Kiana explained that melted crayon is an abstract art, using crayons on canvas.
“You just have to move the crayons into a design — but then it does what it does,” Kiana said. “Once it’s melted you can’t control it.”
One technique that can be used in melted-crayon art is moving the canvas slightly to influence the way the melted wax moves.
Kiana — demonstrating the art last week at a table in Serenity Studio Arts — moved the canvas gently to guide the wax from a couple of crayons, melded into a new color — a bright pink that delighted her.
“See, I made a cotton candy color,” she said.
Watching her painstakingly place the crayons on the canvas after dabbing hot glue on one side, and then holding the blow dryer next to the crayon tips to melt the wax, it’s obvious this could be considered a tedious task.
But Kiana shakes her head “no” when asked if it’s tiresome.
“I love to do it,” she said.
Even though it’s a labor of love, however, Kiana also has discovered the thrill of selling of her artwork.
For Hargin, that’s all part of the plan. Hargin said she is trying to teach young people entrepreneurship as well as art. Kiana has made up business cards and has sold three paintings.
A teacher from Sheep-Harney Elementary School bought one of Kiana’s pieces during a First Friday Art Walk and one of the leaders at Girls Inc., bought another one.
Kiana moved to Elizabeth City about three years ago with her father Ronnie Chitty, mother Julie and her 11-year-old brother Cameron. The family moved here from Binghamton, N.Y., after her father took a job here as a sleep technologist.
Back in November, Kiana got a chance to meet Keosha Faison, a graphic arts student at Elizabeth City State University who was exhibiting her work in preparation for the December graduation. Kiana said she loved the poster that Faison had done and was inspired by the opportunity to meet the artist.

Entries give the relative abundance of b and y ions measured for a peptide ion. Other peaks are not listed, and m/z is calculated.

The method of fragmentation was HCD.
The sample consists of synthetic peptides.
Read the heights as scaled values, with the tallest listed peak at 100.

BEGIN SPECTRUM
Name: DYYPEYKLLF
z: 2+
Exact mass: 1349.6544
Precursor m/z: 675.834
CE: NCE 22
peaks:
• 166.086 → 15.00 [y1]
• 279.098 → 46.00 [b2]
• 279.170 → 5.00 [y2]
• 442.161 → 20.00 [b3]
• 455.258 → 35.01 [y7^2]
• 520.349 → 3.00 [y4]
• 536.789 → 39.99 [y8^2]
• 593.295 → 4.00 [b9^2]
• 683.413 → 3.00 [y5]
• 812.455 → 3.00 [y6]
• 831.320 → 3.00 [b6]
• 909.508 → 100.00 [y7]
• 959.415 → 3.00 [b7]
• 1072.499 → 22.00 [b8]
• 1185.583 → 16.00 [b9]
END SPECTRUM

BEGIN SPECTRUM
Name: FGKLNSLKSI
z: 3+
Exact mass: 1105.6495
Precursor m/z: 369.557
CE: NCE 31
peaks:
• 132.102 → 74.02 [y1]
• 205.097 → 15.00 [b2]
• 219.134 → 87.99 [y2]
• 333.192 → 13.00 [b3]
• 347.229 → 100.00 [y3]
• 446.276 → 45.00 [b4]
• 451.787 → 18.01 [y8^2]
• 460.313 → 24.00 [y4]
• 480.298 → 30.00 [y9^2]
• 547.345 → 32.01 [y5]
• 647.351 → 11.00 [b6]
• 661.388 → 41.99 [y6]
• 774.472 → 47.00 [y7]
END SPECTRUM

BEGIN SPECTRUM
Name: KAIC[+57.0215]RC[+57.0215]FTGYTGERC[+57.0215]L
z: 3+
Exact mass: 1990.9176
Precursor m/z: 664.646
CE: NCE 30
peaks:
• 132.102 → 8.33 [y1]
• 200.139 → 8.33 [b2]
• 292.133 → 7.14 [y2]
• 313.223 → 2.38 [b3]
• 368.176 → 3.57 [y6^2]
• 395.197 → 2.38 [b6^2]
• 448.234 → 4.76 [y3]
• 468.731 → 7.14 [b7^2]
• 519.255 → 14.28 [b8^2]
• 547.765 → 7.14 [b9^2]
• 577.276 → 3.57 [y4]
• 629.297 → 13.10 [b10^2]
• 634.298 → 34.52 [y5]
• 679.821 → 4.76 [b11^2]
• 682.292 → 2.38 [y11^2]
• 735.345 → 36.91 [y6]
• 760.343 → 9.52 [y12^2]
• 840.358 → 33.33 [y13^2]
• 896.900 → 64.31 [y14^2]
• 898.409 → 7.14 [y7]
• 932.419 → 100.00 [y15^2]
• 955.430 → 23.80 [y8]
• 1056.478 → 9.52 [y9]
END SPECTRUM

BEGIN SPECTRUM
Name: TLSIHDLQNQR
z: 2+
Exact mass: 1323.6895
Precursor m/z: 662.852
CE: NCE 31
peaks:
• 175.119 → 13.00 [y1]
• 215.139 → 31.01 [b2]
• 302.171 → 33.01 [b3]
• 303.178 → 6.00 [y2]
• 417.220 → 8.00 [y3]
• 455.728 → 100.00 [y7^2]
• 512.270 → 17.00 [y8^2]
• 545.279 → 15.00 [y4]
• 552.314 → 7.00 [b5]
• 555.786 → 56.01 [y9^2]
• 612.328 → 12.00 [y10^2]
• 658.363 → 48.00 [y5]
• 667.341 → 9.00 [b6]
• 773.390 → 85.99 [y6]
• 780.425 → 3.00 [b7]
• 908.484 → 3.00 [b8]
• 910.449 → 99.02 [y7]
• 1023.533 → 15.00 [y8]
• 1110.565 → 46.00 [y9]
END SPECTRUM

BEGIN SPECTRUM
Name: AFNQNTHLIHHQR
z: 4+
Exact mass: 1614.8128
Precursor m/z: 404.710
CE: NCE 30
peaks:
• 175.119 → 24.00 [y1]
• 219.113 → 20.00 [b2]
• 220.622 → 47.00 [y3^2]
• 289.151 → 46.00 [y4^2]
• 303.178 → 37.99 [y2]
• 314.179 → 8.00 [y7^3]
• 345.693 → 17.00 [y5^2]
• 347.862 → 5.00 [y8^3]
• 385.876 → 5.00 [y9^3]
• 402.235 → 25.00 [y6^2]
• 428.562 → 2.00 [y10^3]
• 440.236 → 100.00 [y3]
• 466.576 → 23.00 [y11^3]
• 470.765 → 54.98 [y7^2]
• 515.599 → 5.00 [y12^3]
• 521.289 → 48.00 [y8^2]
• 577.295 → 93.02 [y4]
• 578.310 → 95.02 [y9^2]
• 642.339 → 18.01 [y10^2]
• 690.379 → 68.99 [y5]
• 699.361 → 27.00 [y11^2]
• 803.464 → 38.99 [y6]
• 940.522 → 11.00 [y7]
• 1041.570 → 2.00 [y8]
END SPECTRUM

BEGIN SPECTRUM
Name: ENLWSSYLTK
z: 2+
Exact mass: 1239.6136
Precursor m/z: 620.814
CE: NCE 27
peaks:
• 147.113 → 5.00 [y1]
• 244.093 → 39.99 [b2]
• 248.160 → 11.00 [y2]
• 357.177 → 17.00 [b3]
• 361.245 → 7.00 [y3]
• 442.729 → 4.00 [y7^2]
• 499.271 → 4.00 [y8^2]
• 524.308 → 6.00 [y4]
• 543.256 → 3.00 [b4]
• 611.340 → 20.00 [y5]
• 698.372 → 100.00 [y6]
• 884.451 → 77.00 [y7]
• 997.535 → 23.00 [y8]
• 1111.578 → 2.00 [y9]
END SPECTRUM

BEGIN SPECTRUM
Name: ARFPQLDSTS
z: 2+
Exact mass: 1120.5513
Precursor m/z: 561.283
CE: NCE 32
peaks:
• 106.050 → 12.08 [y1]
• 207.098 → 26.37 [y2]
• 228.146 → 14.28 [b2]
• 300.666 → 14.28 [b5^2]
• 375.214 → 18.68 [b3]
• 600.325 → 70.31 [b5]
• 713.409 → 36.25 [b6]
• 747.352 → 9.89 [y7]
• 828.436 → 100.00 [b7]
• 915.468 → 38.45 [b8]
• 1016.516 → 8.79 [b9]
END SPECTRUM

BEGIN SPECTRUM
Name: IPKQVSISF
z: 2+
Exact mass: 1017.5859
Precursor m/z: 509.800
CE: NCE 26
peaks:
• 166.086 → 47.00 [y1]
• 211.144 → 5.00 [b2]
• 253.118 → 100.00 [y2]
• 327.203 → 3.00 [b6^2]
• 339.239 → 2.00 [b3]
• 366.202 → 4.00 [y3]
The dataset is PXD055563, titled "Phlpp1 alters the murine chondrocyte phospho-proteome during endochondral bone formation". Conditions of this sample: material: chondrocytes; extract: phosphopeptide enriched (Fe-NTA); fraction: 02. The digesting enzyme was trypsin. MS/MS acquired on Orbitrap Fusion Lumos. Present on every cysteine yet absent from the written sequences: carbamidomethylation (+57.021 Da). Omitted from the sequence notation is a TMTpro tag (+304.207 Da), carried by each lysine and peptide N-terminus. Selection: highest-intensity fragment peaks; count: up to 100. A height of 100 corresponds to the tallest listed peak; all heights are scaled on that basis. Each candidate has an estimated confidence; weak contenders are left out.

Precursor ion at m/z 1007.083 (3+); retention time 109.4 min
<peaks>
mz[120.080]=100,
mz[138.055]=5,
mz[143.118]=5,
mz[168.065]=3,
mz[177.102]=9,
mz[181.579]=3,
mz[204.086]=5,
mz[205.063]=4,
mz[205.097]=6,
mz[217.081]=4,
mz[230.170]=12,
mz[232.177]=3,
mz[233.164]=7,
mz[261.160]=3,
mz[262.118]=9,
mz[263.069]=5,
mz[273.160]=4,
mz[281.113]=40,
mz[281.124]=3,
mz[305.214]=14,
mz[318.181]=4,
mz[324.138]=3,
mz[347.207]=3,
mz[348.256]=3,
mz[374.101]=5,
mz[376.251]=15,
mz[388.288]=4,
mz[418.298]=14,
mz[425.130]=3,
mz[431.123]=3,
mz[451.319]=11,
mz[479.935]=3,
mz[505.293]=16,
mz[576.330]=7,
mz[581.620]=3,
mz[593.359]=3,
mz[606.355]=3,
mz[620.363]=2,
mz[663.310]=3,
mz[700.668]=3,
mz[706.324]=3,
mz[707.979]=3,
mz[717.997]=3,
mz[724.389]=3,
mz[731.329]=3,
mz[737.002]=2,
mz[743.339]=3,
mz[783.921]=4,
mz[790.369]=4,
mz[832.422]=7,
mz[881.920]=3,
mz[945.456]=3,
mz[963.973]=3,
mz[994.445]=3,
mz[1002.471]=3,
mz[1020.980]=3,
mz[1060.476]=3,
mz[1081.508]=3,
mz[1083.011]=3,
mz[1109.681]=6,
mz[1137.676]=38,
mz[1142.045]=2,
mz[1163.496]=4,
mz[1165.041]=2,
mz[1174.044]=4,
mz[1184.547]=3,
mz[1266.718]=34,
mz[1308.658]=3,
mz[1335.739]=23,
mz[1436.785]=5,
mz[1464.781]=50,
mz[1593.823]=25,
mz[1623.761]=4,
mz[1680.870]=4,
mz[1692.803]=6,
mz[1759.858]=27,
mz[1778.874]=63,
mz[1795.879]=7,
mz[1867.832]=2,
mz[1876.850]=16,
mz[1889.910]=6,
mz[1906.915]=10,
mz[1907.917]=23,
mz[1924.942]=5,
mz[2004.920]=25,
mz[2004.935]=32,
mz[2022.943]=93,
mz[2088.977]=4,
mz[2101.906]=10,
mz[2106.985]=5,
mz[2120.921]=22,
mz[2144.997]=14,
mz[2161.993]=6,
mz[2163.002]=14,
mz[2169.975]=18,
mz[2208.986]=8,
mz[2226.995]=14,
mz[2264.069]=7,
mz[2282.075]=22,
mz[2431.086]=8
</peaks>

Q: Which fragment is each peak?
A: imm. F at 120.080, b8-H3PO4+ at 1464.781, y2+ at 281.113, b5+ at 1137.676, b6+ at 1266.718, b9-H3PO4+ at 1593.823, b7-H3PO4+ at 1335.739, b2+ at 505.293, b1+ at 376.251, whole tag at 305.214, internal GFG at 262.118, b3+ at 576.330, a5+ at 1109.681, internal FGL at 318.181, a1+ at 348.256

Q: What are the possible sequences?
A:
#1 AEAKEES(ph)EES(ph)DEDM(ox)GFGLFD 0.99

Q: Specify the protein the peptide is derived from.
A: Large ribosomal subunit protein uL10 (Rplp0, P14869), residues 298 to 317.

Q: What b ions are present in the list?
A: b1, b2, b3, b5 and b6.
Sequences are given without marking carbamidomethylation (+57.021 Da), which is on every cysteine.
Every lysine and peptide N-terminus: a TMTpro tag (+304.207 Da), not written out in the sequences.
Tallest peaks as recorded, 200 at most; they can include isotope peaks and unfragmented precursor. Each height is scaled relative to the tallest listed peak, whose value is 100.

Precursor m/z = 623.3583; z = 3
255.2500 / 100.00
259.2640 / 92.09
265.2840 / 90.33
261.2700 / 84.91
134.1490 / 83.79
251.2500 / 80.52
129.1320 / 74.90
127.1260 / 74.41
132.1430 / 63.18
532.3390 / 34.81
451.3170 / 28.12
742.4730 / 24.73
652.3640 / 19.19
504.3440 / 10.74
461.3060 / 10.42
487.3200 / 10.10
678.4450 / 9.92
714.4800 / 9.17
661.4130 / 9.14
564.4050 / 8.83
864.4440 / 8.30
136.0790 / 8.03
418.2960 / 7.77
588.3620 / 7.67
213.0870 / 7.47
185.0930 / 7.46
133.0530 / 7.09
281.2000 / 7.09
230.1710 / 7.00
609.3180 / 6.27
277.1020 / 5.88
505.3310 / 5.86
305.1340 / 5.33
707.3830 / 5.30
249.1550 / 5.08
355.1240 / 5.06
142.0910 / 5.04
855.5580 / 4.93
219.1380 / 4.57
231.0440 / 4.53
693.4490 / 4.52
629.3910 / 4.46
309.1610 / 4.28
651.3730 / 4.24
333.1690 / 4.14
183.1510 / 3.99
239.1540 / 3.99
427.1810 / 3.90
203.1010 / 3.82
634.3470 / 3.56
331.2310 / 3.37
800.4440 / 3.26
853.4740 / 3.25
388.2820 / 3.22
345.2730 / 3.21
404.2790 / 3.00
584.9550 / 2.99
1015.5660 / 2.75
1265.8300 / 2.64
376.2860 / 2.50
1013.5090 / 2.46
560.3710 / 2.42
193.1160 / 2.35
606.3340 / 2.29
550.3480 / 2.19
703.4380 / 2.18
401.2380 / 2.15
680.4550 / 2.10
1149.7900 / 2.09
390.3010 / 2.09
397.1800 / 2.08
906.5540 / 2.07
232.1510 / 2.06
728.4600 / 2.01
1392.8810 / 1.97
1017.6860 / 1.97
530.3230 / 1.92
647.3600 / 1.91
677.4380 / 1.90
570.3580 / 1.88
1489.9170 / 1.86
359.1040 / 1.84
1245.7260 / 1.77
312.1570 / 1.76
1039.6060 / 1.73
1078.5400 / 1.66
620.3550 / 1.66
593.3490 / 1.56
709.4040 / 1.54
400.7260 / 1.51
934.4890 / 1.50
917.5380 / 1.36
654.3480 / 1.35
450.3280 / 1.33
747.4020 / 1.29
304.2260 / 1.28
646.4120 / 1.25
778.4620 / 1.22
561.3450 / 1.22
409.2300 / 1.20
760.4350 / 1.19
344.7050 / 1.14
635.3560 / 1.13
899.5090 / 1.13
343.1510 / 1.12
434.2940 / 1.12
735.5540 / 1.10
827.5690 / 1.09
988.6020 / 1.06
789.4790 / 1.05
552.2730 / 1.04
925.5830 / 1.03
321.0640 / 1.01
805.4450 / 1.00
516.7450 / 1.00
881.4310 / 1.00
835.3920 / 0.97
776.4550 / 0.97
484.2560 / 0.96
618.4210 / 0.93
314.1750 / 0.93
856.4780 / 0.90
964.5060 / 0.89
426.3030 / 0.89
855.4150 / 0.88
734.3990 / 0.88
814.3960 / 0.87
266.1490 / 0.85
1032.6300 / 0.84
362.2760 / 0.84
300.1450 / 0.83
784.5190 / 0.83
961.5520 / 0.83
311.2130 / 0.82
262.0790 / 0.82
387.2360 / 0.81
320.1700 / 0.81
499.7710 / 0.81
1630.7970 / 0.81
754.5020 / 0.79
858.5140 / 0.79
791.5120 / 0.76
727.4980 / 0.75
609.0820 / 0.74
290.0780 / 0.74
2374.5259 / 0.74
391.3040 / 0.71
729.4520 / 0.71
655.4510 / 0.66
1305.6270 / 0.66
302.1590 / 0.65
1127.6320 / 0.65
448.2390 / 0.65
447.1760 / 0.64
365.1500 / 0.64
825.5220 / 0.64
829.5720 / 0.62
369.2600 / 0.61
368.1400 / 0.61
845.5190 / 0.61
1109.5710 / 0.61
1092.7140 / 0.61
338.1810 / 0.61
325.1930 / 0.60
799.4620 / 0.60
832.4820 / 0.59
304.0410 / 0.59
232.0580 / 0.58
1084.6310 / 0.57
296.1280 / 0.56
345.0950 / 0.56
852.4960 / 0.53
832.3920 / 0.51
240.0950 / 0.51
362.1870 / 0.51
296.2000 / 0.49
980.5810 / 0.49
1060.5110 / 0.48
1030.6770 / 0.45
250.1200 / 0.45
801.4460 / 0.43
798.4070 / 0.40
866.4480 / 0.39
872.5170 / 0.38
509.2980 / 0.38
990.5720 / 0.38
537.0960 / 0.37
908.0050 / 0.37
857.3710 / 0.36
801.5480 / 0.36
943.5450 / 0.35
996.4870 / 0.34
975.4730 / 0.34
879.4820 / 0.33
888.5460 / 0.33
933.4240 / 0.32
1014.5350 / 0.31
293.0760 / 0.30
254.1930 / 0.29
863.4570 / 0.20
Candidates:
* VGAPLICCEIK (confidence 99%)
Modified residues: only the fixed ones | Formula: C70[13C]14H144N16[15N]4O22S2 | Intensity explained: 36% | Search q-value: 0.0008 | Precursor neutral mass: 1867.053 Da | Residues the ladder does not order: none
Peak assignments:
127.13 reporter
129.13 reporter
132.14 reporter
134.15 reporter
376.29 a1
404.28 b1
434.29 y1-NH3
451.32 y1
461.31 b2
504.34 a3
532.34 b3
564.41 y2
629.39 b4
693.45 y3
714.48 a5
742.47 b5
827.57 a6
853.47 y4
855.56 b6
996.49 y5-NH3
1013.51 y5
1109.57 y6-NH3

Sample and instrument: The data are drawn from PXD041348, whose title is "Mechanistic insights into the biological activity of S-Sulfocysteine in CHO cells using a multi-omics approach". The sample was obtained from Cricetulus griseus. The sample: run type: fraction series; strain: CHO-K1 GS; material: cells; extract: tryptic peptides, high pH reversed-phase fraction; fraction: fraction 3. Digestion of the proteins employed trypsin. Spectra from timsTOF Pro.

Julie Chitty said they took their daughter to the exhibition so she could be exposed to the work the college students were doing.
“We took her there and she fell in love with the poster that one of the design students had done,” her mother explained.
Kiana got a computer for Christmas and enjoys doing graphic designs on the computer. She said she would like to be a graphic artist and have her own studio.
Her dad said she already is investigating colleges she might want to attend, such as Virginia Commonwealth University in Richmond, Va., and Cranbrook Academy, a fine arts graduate school in Michigan.
Kiana said art is her main hobby. She also is involved in the greeting ministry at Mt. Lebanon Baptist Church and used to participate in the dance ministry. She gave up dancing in order to focus more of her attention on her art.
Her mom credits much of Kiana’s success to Hargin’s support.
“We feel truly blessed to have found Ms. Deborah and that she was willing to take her under her wing and mentor her,” she said.
Hargin gives the credit right back to the parents.
“One of the things that really makes this easy is that her parents are really supportive,” Hargin said.
Contact Reggie Ponder at firstname.lastname@example.org